Mass as the Fifth Dimension of the Universe

Affiliation(s)

Department of Physics, Islamic Azad University (IAU)-Varamin-Pishva Branch, Tehran, Iran.

Department of Physics, University Malaya (UM), Kuala Lumpur, Malaysia.

Department of Physics, Islamic Azad University (IAU)-Varamin-Pishva Branch, Tehran, Iran.

Department of Physics, University Malaya (UM), Kuala Lumpur, Malaysia.

ABSTRACT

Newton considered three-dimensional universe endowed with flat space Euclidean
geometry, and treated the time as an outside parameter and established his
dynamics of the universe. Einstein along with space, considered time, and generated
a four-dimensional universe endowed with non-Euclidean curved space-time
geometry with time as its fourth dimension, and set up his field equations.
Schwarzschild solved Einstein’s field equations around a star in space, which
is, otherwise, flat, and obtained a solution. We, along with space and time,
considered mass which also included energy according to Einstein’s mass-energy
equivalence relation: *E* = *mc*^{2},
and generated a five-dimensional universe with the mass as its fifth dimension,
and solved the Einstein’s field equations, in some simple cases, and obtained
solutions around a star in space, which is otherwise, flat.

Cite this paper

B. Nikouravan and J. Rawal, "Mass as the Fifth Dimension of the Universe,"*International Journal of Astronomy and Astrophysics*, Vol. 3 No. 3, 2013, pp. 257-259. doi: 10.4236/ijaa.2013.33030.

B. Nikouravan and J. Rawal, "Mass as the Fifth Dimension of the Universe,"

References

[1] A. Einstein, “On the Electrodynamics of Moving Bodies,” Annalen der Physik, Vol. 17, No. 891, 1905, p. 50.

[2] A. Einstein, et al., “The Principle of Relativity: A Collection of Original Memoirs on the Special and General Theory of Relativity,” Dover, Kent, 1952.

[3] K. Schwarzschild, “On the Gravitational Field of a Mass Point According to Einstein’s Theory,” Sitzungsber. Preuss. Akad. Wiss., Phys. Math. Kl, Vol. 3, 1916, pp. 189-196.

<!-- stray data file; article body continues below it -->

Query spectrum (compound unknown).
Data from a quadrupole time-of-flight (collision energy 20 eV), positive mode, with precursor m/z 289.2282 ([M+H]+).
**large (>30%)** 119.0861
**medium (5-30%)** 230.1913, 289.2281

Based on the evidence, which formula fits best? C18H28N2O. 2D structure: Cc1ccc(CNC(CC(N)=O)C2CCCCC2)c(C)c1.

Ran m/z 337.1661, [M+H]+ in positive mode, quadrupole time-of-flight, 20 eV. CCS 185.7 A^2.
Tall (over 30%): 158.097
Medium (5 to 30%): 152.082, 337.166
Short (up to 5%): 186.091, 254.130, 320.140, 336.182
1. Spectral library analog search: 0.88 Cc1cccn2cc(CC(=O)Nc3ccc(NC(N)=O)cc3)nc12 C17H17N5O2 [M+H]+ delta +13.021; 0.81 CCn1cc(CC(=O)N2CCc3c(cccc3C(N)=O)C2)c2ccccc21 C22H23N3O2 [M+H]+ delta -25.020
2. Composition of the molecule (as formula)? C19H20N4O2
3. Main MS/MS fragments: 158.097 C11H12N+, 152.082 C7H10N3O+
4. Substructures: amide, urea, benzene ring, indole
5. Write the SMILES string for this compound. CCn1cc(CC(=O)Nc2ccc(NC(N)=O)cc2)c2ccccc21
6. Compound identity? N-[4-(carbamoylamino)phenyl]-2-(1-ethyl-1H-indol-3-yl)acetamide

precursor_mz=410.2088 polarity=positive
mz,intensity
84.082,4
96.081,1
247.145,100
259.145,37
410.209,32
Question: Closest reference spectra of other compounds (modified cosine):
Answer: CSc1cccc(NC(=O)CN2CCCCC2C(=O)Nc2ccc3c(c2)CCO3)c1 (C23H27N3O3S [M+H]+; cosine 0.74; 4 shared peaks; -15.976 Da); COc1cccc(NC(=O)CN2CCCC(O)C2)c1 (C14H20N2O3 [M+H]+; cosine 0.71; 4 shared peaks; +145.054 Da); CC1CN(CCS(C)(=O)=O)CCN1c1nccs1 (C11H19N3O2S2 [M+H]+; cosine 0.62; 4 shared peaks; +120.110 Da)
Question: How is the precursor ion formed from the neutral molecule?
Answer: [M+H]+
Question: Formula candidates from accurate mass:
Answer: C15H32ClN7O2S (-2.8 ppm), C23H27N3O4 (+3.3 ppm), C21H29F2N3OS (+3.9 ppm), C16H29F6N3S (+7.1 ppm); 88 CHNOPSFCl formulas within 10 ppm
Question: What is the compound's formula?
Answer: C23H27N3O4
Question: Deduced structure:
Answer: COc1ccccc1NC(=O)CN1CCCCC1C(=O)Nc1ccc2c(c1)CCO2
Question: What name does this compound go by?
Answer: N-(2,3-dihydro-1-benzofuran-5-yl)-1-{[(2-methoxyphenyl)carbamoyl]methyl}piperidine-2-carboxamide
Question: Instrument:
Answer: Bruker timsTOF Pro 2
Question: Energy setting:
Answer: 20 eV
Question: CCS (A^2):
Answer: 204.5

[4] T. Kaluza, “Zum Unitatsproblem der Physik,” Sitz. Preuss. Akad. Wiss. Phys. Math. K, Vol. 1, 1921, p. 966.

[5] O. Klein, “Quantentheorie und Fünfdimensionale Relativit?tstheorie,” Zeitschrift für Physik, Vol. 37, No. 12, 1926, pp. 895-906. doi:10.1007/BF01397481

[6] J. P. De Leon, “Cosmological Models in a Kaluza-Klein Theory with Variable Rest Mass,” General Relativity and Gravitation, Vol. 20, No. 6, 1988, pp. 539-550. doi:10.1007/BF00758909

[7] P. S. Wesson, “Five-Dimensional Physics: Classical and Quantum Consequences of Kaluza-Klein Cosmology,” World Scientific, Singapore City, 2006.

[1] A. Einstein, “On the Electrodynamics of Moving Bodies,” Annalen der Physik, Vol. 17, No. 891, 1905, p. 50.

[2] A. Einstein, et al., “The Principle of Relativity: A Collection of Original Memoirs on the Special and General Theory of Relativity,” Dover, Kent, 1952.

[3] K. Schwarzschild, “On the Gravitational Field of a Mass Point According to Einstein’s Theory,” Sitzungsber. Preuss. Akad. Wiss., Phys. Math. Kl, Vol. 3, 1916, pp. 189-196.

[4] T. Kaluza, “Zum Unitatsproblem der Physik,” Sitz. Preuss. Akad. Wiss. Phys. Math. K, Vol. 1, 1921, p. 966.

[5] O. Klein, “Quantentheorie und Fünfdimensionale Relativit?tstheorie,” Zeitschrift für Physik, Vol. 37, No. 12, 1926, pp. 895-906. doi:10.1007/BF01397481

[6] J. P. De Leon, “Cosmological Models in a Kaluza-Klein Theory with Variable Rest Mass,” General Relativity and Gravitation, Vol. 20, No. 6, 1988, pp. 539-550. doi:10.1007/BF00758909

[7] P. S. Wesson, “Five-Dimensional Physics: Classical and Quantum Consequences of Kaluza-Klein Cosmology,” World Scientific, Singapore City, 2006.